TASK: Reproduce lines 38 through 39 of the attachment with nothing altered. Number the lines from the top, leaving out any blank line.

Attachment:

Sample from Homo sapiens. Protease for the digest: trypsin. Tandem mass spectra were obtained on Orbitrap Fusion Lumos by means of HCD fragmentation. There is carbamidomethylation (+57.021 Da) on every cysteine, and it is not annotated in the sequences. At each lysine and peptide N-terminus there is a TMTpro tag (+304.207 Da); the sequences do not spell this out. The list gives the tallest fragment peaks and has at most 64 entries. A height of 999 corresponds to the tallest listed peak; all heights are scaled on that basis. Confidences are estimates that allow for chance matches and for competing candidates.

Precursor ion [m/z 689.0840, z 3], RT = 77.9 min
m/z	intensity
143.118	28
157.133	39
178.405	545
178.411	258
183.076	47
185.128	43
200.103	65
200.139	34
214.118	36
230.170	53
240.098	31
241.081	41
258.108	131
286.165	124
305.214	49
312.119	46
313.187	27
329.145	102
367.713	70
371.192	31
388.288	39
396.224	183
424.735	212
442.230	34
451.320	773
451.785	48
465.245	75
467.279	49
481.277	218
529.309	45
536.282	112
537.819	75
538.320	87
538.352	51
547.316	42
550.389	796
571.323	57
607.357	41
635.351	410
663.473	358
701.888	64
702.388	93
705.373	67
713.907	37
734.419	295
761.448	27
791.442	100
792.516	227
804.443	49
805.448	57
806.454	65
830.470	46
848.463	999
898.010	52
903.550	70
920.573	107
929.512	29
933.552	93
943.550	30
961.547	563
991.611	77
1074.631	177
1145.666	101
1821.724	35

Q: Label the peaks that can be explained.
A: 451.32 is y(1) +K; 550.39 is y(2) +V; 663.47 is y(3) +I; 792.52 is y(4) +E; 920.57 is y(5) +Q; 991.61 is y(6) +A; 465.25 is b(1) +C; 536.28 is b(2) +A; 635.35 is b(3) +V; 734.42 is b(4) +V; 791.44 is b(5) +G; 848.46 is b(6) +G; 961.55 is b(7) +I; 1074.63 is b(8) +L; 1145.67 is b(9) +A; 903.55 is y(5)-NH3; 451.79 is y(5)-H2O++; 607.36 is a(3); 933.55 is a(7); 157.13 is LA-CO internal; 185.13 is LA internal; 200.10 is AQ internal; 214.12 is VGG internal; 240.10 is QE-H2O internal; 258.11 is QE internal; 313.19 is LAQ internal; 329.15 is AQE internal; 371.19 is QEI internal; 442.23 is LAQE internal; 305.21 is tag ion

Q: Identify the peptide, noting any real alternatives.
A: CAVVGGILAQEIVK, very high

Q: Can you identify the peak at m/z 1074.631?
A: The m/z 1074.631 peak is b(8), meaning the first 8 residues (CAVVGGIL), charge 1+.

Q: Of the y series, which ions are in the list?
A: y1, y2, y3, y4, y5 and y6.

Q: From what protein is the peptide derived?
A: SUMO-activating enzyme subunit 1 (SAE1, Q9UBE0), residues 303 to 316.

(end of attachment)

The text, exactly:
547.316	42
550.389	796